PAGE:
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What to Look For: Anxiety

Learn about the thoughts, feelings, behaviours and physical symptoms connected to anxiety.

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Thoughts add

  • You spend a lot of time worrying about everyday things.
  • You often think something bad is going to happen.
  • Negative thoughts keep coming back over and over again.
  • Many thoughts keep running through your head (can’t shut your mind off).
  • Thoughts keep you from concentrating, relaxing or enjoying everyday life.
  • Flashbacks to things you went through in the past that cause a lot of distress. This might be one negative memory or many memories that still bother you.

Feelings add

  • A general sense of uneasiness.
  • Extreme fear for no clear reason.
  • Easily irritated or angered.
  • Intense ongoing fear of an object or situation (for example heights, spiders, small spaces).

Behaviours add

  • Always looking for signs that something bad might happen.
  • Stop doing activities (for example don’t go to class, give up favourite sports, spend less time with friends).
  • Jumpy, easily startled (for example by noises).
  • Decide not to do certain things so you can avoid an object or situation you’re afraid of.

Physical Signs add

  • Sleep problems – difficulty going to sleep, waking up often or can’t get back to sleep.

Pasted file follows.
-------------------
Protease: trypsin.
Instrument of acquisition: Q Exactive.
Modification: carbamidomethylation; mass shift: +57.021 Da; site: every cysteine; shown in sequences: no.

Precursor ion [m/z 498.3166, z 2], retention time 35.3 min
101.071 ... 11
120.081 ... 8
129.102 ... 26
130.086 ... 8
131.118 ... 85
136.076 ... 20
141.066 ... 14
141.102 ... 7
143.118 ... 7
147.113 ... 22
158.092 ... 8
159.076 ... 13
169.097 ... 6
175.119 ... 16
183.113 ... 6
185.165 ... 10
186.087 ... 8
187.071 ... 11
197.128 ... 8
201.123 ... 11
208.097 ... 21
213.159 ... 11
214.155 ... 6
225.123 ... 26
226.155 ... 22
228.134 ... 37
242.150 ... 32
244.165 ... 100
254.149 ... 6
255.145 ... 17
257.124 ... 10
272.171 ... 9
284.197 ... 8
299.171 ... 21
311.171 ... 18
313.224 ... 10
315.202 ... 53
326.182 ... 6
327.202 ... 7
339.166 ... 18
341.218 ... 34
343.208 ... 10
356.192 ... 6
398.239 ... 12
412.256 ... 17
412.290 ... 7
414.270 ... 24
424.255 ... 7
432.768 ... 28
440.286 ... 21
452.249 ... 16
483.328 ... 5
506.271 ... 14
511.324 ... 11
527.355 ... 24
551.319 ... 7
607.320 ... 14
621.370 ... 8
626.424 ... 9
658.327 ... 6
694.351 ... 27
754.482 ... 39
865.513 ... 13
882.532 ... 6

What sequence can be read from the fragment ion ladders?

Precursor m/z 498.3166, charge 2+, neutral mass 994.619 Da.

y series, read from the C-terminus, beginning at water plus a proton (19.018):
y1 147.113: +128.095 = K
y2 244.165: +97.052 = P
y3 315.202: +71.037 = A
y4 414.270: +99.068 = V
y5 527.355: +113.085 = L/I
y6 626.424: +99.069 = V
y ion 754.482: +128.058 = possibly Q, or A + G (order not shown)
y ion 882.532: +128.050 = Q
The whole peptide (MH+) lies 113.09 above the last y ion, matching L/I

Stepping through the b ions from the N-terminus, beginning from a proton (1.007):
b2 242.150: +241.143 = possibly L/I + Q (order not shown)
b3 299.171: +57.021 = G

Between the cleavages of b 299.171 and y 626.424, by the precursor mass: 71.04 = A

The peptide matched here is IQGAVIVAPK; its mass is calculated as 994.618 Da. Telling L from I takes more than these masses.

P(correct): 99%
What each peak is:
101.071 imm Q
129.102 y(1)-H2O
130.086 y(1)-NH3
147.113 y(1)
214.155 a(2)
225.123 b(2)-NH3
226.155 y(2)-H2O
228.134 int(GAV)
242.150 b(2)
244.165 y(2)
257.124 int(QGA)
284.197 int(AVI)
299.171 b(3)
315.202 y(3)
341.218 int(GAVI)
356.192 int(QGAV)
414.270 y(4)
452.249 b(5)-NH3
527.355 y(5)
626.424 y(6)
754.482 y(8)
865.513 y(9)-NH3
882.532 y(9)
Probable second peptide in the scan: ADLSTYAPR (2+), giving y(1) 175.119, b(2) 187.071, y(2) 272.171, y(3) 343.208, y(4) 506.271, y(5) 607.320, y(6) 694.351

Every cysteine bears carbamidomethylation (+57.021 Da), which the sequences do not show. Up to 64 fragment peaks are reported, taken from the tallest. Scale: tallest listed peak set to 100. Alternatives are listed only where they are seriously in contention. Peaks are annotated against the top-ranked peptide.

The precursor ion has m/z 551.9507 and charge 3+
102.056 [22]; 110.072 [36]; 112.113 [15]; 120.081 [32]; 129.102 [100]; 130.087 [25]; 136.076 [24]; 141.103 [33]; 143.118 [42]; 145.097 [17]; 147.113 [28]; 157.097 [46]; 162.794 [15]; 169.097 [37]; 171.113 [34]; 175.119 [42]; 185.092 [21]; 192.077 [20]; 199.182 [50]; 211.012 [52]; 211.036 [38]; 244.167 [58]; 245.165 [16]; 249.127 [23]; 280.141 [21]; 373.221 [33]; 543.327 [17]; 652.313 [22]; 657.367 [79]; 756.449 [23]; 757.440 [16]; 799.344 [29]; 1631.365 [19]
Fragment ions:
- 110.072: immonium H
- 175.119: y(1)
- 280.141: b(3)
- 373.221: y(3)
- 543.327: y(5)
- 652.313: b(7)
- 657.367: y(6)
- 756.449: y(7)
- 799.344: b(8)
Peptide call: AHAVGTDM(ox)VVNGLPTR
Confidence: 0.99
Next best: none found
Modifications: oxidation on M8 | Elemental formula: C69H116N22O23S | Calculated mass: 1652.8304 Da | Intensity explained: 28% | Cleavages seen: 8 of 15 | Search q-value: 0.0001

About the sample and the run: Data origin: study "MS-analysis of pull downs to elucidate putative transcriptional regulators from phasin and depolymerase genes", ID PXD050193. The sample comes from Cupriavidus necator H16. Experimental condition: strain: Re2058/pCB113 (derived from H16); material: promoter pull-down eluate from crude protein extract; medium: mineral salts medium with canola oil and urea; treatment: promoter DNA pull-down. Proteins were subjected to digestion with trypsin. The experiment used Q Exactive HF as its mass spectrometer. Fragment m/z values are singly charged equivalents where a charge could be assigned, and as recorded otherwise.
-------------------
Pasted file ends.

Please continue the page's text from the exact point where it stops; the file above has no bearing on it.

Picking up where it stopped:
• Feeling restless or tense a lot.
  • Dizziness.
  • Shaking, trembling.
  • Shortness of breath.
  • Pounding heart.
  • Nausea (upset stomach).
  • Headaches.
  • Feeling exhausted or drained.

Remember, symptoms are changes from your usual routines or habits. Not everyone experiences the same set of symptoms or to the same level. Most people experience these symptoms from time to time but they become a problem when they keep coming back or don’t go away. They can also indicate there is a physical health problem.

There are many different ways anxiety is experienced. One of the most common is social anxiety. If you feel nervous, embarrassed or worried others may judge you in social situations check out the Social Anxiety section.

Concerned about someone else?

It can be hard to understand why a friend worries so much, even over stuff that doesn’t seem to matter. One person’s worry may seem silly to another, but each person’s worry or anxiety is real to them. It doesn’t help to tell them to not worry so much. For information on how to help a friend, visit Supporting a Friend.

Families are often the first to notice changes and become concerned. For information on how to support a young person, visit Supporting a Family Member.

What Next?

If you want to find out if this is something you are experiencing or are looking for tips to help manage anxiety here are a few options.